Contents


What Is an Andy Warhol?

I Sold Andy Warhol (Too Soon) by Richard Polsky

Andy Warhol by Arthur C. Danto

Pop: The Genius of Andy Warhol by Tony Scherman and David Dalton

Joe Simon-Whelan et al. v. the Andy Warhol Foundation for the Visual Arts, Inc., et al.

Freedom Through Cooking

Catching Fire: How Cooking Made Us Human by Richard Wrangham

Finding Our Tongues: Mothers, Infants, and the Origins of Language by Dean Falk

Who Was the Most Famous of All?

Joseph Jefferson: Dean of the American Theatre by Arthur W. Bloom

The Man Who Was Rip Van Winkle: Joseph Jefferson and Nineteenth-Century American Theatre by Benjamin McArthur

The Autobiography of Joseph Jefferson by Joseph Jefferson

The Dear, Dear Friend

The Ballad of Dorothy Wordsworth: A Life by Frances Wilson

The Grasmere and Alfoxden Journals by Dorothy Wordsworth, edited and with an introduction and notes by Pamela Woof

Contributors

Julian Bell is a painter based in Lewes, England. A new ­rewritten edition of his book What Is Painting? will be published in October. (July 2017)

Richard Dorment is the art critic of the Daily Telegraph. Among the exhibitions he has organized is “James McNeill Whistler,” seen at the Tate Gallery, London, the Musée d’Orsay, Paris, and the National Gallery of Art, Washington, D.C. 
(June 2013)

Elizabeth Drew is a regular contributor to The New York Review. She is the author of fourteen books, including Washington Journal: Reporting Watergate and Richard Nixon’s Downfall, which was expanded and reissued in 2014. (June 2017)

Hugh Eakin is the Gilder Lehrman Fellow in American History at the Cullman Center for Scholars and Writers. (November 2017)

Robert Gottlieb has been Editor in Chief of Simon and Schuster, Knopf, and The New Yorker. His most recent book is the memoir Avid Reader: A Life. (June 2017)

Joshua Hammer is a former Newsweek Bureau Chief and Correspondent-­at-Large in Africa and the Middle East. His most recent book is The Bad-Ass Librarians of Timbuktu and Their Race to Save the World’s Most Precious Manuscripts. (June 2017)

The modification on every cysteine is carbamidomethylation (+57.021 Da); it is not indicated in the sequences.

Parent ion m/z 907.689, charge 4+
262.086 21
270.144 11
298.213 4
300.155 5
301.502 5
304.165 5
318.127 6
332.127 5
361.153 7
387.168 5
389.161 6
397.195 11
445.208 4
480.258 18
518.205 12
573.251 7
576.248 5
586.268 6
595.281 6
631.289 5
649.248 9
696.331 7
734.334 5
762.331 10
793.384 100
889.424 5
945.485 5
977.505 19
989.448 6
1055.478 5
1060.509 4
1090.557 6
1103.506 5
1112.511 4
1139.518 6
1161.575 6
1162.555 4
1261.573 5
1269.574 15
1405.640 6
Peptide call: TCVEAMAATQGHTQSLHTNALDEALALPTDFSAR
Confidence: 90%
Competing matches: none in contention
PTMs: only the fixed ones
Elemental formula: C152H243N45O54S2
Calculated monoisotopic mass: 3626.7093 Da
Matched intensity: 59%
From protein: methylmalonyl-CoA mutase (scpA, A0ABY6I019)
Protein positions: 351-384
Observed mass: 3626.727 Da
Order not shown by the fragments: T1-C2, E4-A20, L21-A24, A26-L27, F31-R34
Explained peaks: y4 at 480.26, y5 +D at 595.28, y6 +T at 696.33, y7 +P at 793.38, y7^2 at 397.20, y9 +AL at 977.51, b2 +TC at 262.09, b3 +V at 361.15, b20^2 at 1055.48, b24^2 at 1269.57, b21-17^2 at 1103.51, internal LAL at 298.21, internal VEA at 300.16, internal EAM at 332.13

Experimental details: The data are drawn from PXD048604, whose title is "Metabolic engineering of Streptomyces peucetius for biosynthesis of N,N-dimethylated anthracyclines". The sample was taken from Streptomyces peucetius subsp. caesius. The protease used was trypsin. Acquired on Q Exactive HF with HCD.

J. Hoberman’s books include Film After Film (Or, What Became of 21st Century Cinema?) and An Army of Phantoms: American Movies and the Making of the Cold War.

Frank Kermode (1919–2010) was a British critic and literary theorist. Born on the Isle of Man, he taught at University College London, Cambridge, Columbia and Harvard. Adapted from a series of lectures given at Bryn Mawr College, Kermode’s Sense of An Ending: Studies in the Theory of Fiction remains one of the most influential works of twentieth-century literary criticism.

Karl Kirchwey directs the Creative Writing Program at Boston University. His poem in this issue is from his new collection, Stumbling Blocks: Roman Poems. (July 2015)

Adam Kirsch is a poet and critic. His most recent book is The Global Novel: Writing the World in the 21st Century. (June 2017)

Anthony Lewis, a former columnist for The New York Times, has twice won the Pulitzer Prize. His latest book is Freedom for the Thought That We Hate: A Biography of the First Amendment.

Bei Ling, a poet and essayist, is a founder and editor of Qing Xiang, an exile literary journal founded in 1993, now based in Cambridge, Massachusetts, and published in Chinese. He is also the founder and Executive Director of the Independent Chinese PEN Center, an organization of Chinese writers and intellectuals dedicated to the freedom of expression.
 (October 2009)

Hilary Mantel is an English novelist, short story writer, and critic. Her novel, Wolf Hall, won the Man Booker Prize in 2009.

Daniel Mendelsohn, a longtime contributor to The New York Review, teaches at Bard. His new memoir, An Odyssey: A ­Father, a Son, and an Epic, will be published in September.
 (April 2017)

Claire Messud’s most recent novel is The Woman Upstairs. (March 2017)

Steven Mithen is Deputy Vice-Chancellor and Professor of Early Prehistory at the University of Reading. His books include The Prehistory of the Mind, After the Ice: A Global Human History, The Singing Neanderthals, and, most recently, Thirst: Water and Power in the Ancient World.
 (November 2016)

Norman Rush’s most recent novel is Subtle Bodies. (April 2017)

Charles Simic has been Poet Laureate of the United States. His latest book is Scribbled in the Dark, a volume of poetry. (November 2017)

Jonathan Spence is Professor of History Emeritus at Yale. Among his books are The Death of Woman Wang, Treason by the Book, The Question of Hu, and The Search for Modern China.

Michael Tomasky is a Special Correspondent for The Daily Beast and the Editor of Democracy: A Journal of Ideas. (November 2017)

Steven Weinberg teaches at the University of Texas, Austin. He has been awarded the Nobel Prize in Physics and the National Medal of Science. His latest book is To Explain the World: The Discovery of Modern Science. His essay in this issue is based on the fourth annual Patrusky Lecture of the Council for the Advancement of Science Writing, delivered in San Antonio in October 2016. (January 2017)

Lawrence Weschler is the Director of the New York Institute for the Humanities at New York University. Earlier this year he published True to Life: Twenty-five Years of Conversations with David Hockney and an expanded edition of Seeing Is Forgetting the Name of the Thing One Sees: Over Thirty Years of Conversationswith Robert Irwin. (October 2009)

Geoffrey Wheatcroft is the author of The Controversy of Zion, The Strange Death of Tory England, and Yo, Blair! (October 2016)